The other one is the death of Zod and the way that Kal-El was forced into it. You think that Zod is dead, either in the crash, or sucked into the Phantom Zone along with his warriors and Colonel Hardy and Dr. Hamilton, but then he reappears. That I can go with. Then we have huge, epic battles through Metropolis, smashing buildings, turning around gravity, and all sorts of nice battle scenes. I can go with that. Zod at some point tells Kal-El that he (Zod) was created for the sole purpose of protecting and serving Krypton and its people, and making sure they survive, and that Kal-El “stole [his] soul.”  More fighting ensues.
Then they crash in the train station, Kal-El gets Zod in a choke hold, and Zod starts using heat vision to try and kill humans. As the beam gets closer and closer, he taunts Kal-El, and finally Kal-El snaps his neck.  (That Guy:  although it is not explicitly shown, I think Zod managed to kill the family he was threatening before Kal-El killed him, which further complicates his psyche with the guilt of hesitation, perhaps, or of not being strong enough, on top of the genocide he has just committed.  It’s tough to be the “boy scout in blue tights” with such a heavy conscience, don’t you think?  I’m not sure the Superman in the movie is the same character as the Superman we have seen before.  They might share a name and some background, but they are making very different choices, and to me are simply not the same person.)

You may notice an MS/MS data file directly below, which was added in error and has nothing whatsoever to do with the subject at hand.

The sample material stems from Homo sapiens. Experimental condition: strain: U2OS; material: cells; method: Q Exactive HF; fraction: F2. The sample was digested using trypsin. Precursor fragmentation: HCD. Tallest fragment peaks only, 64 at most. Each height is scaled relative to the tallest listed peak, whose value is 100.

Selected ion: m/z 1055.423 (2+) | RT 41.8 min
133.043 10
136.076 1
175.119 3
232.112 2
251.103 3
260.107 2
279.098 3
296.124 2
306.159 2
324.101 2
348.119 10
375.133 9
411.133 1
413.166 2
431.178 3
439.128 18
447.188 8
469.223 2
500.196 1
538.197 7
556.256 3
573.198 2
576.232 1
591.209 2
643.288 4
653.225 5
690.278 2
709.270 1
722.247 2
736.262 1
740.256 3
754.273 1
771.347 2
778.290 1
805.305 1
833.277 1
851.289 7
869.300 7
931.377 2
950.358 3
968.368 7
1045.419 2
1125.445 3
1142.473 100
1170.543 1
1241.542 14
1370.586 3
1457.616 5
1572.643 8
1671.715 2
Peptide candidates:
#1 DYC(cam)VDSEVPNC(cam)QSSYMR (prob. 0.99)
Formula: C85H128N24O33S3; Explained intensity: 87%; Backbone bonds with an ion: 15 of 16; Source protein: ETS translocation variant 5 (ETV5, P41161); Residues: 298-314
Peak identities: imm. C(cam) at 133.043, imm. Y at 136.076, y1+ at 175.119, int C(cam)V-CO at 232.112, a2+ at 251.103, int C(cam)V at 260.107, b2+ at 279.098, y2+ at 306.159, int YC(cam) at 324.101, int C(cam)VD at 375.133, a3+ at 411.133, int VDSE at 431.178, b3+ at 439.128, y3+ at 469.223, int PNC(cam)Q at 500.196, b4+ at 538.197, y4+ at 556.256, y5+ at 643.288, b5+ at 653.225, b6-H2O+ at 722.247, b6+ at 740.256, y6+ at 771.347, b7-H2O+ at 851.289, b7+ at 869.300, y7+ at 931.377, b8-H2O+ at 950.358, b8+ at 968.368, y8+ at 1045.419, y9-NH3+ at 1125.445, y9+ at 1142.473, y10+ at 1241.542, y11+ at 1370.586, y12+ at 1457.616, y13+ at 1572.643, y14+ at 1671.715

If it was a pair of humans, we’d call this suicide by cop. Zod lost his reason for being, and forced Kal-El to kill him, never reasoning that there could be any other life than the one that he had been given at birth. That sends a powerful message, especially when we do live in an unspoken caste society. We are sorted by a variety of factors, and those factors open some doors for us and close others. Here in Texas, our governor refuses to sign equal pay acts and is closing Planned Parenthood clinics. Elsewhere there are places where women cannot get birth control, where if you have any hint of an accent you shouldn’t even apply for a job.  Even if we don’t acknowledge it, the circumstances of our births do affect the opportunities that we have.

If it was just the death of Zod in the train station, I would have been able to say without hesitation that it was a really good movie and recommend it to others. However, the scene of the ship being destroyed just goes against what intrinsically I think Superman stands for.  I didn’t walk away from this movie on a high, saying, “Wow, I want to come back and see it again.”